Our Country's Good
Theatre, Colonialism and Other Shadows
"A person, who endeavours to stand in the light, must necessarily cast a shadow. In fact, the light is invisible until it strikes a person. It is the act, the endeavour to stand in a moral place, which reflects the light … but which also creates the shadow." - Greg Nelson
Contemplate the shadow of colonization of a land, a body, a mind, or of a theatre. Is this an act of entitlement or privilege, of civilization or barbarity?
Our Country’s Good is an award-winning play that has received many productions. I have had the good fortune to see a few of them, both in Canada and in Britain. Most of these productions celebrated the redemptive qualities of the act of creating theatre, and this makes a lot of sense, given that the play’s central action is just such an endeavour. But I left these shows with nagging questions about the real cost of the apparently civilising act of theatre. Isn’t theatre a form of colonialism, just like the parliament, or the RCMP, or our education system? These are the foundations upon which any civilised society is built, government, enforcement of laws, and education; but at what cost, and to whom? What existed before these foundations were laid, and what is the relationship between what existed before and what has been built in the name of colonial progress?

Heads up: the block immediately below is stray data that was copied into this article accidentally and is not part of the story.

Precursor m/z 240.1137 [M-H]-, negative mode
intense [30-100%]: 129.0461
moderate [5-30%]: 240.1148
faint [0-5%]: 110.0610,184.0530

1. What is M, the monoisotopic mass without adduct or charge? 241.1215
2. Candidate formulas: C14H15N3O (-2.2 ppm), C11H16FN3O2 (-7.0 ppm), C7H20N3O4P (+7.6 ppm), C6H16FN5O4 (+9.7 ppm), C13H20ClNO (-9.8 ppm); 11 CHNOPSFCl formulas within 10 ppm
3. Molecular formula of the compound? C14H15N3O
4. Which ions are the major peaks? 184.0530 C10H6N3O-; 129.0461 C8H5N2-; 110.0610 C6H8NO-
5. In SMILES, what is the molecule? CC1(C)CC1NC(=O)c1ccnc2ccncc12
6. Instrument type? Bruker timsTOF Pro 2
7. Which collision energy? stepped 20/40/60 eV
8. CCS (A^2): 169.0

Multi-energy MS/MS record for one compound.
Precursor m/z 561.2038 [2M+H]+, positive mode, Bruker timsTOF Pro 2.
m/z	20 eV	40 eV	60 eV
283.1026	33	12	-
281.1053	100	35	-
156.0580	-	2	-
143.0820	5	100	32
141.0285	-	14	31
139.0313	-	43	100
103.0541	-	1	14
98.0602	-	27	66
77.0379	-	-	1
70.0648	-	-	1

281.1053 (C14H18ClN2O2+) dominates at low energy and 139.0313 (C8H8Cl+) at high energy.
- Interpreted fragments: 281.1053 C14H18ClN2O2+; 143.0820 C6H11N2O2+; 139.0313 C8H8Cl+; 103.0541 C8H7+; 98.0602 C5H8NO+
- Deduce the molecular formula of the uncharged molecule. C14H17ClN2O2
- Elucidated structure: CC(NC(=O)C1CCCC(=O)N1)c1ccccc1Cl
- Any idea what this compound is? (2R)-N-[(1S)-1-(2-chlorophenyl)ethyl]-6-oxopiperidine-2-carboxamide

I think that the theatre – the space and its conventions – in which you are about to see this work is as much a construct of colonialism as any treaty, law, or institution that we have established in the colonialisation of Canada. An act perpetuated, of course, upon aboriginal peoples and their land. This space of performance, with all its good intentions, narratives and enactments under the bright lights is in fact also a place of profound shadow.
Consider convict transport in the name of colonization: Our Country’s Good pushes a weary regiment of officers and their petty-criminal charges to reinvent social order on Australia’s wild new frontier. Thousands of miles from their native home, the entire spectrum of humanity is confronted, from compassion to brutality. Can this be a colony of redemption, for convict and officer alike? Where is the light casting these shadows?